The Hawthorne St. Show and Sale was the impetus of Vivian Taylor
and Tim Meiers in the studio urging me to bring watercolors to Market.
Vivian picked up a particularily intricate painting of a Harvard University
snow covered wrought-iron Stadium Gate image that must have had at
least one hundred and twelve hours into it and said,
"Bill I'd give you a hundred dollars for this"
and before I could respond with how prepostorous it would be Tim had already
picked up from a scrap pile a study for Yankee Magazine's Maine Guide Stroke.
He held a piece with a few quick gestural strokes done while I sketched
with brush and watercolors my wonderful Maine Guide Stroke model paddling
his tevlar canoe on a blustery spring day. One of several quick studies
it had been set down still damp, suddenly blown off the table, into the pond,
Julie retrieved it, put it back onto the table and put a rock on top of it.
Studying it thoughtfully while holding it upside down Tim said,
"This is beautiful,"
I'm sure he thought it night have been one of my orchid studies, the canoeist
was wearing a red violet windbreaker and his raised paddle over the light tan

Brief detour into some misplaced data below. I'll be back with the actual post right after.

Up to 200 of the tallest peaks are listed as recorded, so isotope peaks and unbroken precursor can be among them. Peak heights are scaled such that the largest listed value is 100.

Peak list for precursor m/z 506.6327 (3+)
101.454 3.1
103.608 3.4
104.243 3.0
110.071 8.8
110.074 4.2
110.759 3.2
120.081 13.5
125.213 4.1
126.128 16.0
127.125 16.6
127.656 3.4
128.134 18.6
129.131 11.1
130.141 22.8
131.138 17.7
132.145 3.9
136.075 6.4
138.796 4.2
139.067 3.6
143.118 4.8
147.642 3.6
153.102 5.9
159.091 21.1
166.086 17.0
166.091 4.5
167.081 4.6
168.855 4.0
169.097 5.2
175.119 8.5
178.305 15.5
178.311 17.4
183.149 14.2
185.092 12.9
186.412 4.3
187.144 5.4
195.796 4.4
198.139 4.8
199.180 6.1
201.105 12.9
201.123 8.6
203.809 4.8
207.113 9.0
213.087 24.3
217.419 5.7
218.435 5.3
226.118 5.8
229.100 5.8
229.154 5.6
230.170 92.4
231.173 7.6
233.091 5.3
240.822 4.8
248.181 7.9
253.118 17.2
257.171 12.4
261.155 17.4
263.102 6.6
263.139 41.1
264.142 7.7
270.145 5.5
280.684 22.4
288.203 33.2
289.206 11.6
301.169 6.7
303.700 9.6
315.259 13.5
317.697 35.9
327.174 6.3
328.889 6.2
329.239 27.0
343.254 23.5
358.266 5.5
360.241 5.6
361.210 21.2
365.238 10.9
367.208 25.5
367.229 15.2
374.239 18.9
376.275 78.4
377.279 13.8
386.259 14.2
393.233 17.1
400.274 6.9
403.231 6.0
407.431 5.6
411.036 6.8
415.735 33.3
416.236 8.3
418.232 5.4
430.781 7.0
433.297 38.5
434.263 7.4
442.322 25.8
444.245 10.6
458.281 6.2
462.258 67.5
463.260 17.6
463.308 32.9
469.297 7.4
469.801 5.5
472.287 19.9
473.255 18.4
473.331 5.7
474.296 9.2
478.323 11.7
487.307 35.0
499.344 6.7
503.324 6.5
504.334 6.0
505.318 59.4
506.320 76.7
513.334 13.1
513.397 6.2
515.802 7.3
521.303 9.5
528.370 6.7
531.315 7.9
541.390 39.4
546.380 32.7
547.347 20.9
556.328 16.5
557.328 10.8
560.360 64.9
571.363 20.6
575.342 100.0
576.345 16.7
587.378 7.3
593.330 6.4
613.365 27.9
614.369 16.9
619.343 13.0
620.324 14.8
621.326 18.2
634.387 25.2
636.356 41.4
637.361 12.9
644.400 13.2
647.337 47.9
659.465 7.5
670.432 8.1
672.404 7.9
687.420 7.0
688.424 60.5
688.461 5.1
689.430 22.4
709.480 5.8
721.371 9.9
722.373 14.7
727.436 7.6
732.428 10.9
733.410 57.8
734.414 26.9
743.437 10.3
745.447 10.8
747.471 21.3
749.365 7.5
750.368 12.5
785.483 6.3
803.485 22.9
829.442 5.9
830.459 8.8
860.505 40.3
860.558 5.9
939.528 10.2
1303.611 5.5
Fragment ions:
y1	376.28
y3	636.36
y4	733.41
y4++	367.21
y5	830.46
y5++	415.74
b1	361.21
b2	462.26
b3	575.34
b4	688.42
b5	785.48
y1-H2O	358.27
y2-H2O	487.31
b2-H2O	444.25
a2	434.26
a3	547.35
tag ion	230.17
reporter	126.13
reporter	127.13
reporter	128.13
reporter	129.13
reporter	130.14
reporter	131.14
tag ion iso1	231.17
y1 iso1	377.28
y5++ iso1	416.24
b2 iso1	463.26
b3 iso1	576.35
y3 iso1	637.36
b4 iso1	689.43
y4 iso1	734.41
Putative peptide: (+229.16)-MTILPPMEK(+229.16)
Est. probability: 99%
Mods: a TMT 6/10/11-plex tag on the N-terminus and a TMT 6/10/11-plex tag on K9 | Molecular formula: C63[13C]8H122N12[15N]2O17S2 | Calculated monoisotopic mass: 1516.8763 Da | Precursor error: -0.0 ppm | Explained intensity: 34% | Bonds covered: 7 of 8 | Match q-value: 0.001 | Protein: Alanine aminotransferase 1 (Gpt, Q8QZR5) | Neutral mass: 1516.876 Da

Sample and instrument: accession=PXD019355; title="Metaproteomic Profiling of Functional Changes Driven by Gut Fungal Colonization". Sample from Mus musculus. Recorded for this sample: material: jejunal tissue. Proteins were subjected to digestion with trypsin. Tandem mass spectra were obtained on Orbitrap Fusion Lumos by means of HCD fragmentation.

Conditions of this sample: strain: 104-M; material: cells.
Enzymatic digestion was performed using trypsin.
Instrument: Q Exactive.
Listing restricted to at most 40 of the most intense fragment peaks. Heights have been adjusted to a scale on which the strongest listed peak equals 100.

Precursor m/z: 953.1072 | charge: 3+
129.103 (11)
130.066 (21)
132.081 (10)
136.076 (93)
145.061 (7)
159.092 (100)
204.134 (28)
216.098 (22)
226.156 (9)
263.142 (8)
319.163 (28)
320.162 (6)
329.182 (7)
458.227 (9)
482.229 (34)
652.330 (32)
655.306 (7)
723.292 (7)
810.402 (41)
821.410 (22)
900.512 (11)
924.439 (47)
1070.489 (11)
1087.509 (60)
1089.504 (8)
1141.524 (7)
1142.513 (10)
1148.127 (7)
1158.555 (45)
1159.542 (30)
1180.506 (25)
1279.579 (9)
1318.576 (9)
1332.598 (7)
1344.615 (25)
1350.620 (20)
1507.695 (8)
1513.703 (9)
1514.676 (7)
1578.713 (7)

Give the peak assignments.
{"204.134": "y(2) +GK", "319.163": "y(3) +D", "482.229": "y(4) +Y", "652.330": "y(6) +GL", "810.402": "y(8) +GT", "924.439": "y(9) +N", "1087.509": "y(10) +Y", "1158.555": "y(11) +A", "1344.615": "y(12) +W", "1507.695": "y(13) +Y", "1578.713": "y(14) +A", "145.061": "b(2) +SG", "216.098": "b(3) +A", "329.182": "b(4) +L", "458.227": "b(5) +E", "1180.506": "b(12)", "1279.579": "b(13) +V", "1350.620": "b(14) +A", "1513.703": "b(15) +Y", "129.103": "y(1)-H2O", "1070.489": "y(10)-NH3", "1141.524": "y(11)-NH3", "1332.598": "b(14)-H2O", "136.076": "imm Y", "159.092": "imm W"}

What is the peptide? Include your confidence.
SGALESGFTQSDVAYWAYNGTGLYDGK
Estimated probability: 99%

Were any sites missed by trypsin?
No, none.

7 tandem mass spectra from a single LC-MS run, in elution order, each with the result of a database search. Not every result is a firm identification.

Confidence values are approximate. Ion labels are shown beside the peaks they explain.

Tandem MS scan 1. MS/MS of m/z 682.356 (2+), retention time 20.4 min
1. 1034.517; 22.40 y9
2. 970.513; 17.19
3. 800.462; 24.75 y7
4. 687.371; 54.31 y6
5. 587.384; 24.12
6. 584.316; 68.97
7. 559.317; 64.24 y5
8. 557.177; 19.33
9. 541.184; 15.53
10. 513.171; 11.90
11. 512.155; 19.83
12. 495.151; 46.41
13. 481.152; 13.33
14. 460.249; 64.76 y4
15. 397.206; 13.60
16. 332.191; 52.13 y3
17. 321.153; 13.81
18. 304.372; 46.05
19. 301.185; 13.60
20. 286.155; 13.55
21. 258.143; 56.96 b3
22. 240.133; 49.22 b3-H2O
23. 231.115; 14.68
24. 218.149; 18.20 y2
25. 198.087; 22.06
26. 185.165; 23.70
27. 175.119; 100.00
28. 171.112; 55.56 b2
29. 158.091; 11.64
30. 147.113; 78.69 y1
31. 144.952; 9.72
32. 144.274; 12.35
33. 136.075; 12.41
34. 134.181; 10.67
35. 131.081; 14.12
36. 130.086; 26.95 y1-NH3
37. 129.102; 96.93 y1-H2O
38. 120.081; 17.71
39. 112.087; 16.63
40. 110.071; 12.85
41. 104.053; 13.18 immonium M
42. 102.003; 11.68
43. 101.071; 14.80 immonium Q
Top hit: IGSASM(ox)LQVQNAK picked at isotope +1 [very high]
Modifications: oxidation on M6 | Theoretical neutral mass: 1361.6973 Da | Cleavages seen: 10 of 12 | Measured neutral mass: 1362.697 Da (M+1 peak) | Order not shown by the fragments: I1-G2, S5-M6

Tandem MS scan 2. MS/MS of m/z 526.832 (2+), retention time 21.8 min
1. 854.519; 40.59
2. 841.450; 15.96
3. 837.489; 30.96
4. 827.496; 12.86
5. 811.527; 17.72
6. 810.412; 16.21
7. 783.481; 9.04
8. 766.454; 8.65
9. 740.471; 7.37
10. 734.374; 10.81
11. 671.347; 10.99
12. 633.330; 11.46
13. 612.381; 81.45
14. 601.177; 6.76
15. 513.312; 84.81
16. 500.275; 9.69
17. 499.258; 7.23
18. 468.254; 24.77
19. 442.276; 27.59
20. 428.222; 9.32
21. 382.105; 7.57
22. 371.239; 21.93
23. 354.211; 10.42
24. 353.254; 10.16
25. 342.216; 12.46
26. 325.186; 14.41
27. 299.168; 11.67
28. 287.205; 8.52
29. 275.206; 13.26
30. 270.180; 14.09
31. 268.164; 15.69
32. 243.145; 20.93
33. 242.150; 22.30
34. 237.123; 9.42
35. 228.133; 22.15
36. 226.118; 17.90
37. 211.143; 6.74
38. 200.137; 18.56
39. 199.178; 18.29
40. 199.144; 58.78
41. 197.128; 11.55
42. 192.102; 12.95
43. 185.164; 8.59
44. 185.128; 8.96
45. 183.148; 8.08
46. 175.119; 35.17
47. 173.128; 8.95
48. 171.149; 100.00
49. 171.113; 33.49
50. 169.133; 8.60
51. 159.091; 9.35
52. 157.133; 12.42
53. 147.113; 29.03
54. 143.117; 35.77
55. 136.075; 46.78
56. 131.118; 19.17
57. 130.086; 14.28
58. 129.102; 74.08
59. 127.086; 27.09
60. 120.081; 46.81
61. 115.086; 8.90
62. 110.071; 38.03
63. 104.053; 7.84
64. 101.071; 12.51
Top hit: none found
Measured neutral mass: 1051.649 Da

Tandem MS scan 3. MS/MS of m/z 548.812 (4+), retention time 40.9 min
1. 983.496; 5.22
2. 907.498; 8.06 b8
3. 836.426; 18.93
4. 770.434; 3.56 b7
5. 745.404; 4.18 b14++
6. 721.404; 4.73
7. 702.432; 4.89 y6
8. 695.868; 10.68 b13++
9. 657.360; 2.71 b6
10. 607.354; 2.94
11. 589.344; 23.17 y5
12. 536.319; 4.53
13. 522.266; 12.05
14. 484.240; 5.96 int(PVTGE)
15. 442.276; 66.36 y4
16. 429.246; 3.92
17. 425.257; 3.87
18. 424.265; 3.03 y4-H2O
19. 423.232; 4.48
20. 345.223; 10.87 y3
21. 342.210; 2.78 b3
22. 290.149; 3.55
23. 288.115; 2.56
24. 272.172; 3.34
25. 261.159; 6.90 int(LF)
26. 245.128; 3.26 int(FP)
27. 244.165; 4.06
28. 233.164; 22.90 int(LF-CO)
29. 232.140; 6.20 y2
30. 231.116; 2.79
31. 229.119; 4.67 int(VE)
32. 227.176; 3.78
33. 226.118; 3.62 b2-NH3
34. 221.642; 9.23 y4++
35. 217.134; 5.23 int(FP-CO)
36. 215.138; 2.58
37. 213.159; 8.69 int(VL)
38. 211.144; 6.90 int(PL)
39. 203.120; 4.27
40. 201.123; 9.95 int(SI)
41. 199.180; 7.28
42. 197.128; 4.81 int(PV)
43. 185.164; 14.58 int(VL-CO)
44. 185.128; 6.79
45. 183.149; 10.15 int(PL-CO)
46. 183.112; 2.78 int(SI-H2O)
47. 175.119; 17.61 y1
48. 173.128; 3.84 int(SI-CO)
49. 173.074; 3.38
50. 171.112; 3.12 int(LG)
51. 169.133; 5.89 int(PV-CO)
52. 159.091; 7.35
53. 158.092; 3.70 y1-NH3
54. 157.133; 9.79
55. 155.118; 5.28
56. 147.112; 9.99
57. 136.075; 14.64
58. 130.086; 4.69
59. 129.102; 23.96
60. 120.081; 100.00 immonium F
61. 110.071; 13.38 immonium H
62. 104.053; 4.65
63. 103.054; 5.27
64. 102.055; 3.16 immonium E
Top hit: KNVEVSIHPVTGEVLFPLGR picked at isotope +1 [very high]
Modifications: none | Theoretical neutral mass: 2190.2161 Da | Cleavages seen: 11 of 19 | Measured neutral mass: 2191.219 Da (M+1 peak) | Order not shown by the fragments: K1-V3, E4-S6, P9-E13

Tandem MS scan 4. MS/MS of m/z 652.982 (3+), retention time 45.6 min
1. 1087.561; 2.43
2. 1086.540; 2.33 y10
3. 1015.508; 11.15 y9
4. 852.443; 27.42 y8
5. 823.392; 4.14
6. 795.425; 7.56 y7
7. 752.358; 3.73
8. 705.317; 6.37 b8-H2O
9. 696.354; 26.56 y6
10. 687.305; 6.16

canoe shape had combined with the puddling from going into the pond and some
odd speckling from the rock that stopped from being blown away again were easily
an OOPS-WOW* delight from my watercolor class instruction vocabulary.
"I'll Give you a hundred dollars for this wonderful painting"
101 Paintings for $101 each named the show.
Vivian, Tim, Bob and John very special friends picked at least thirty images apiece
out of the Studio. Any ones they chose. I could 'save' The Harvard Stadium
gate among many others but had to leave at least twenty five from each of
their thirty-five plus selections. We sold a third of them during a weekend show.
LOGOS:VARIATIONS / QUEST OR A SPIRITUAL RORSHARCH
After years of watching the paintings, inventing thousands* of variations of these
circular and triangular energies surge or shrink in world of wonderful watercolors,
Moods, or manoeuvers... clashes of values or darkening sweeps, simultaneous
contrasts or analagous schemes I was able to match patterns and life's moments.
*the essential motif first appeared in the late sixties
at the same time as the Titian Europa narrative
March 21, 2005
Logos: After Easter 2004
Kat's Eyes Easter Dinner 2004 brought Kathryn into my home the first time.
A series of small logos variations followed quickly after our very first meeting.
The energy in this trio happened in the next day's painting.
All four of these logos are on small Lyons hand-made cards. [3 3/16ths by 4 1/8th inches each]
There's a quality of the energy in our meeting moments and I'm sure it's there in each
of the variations. The more I inventory the year's Logos paintings the more I believe
they capture the spiritual aspects of myself and of my community as they're created.
March 12, 2005
The SMALL PRAYERS series most likely created during the late sixties and well into
the early seventies. Other logos paintings cluster color palettes, rythmn sequences,
or a typical confrontation or agreement of shapes and continue for some while.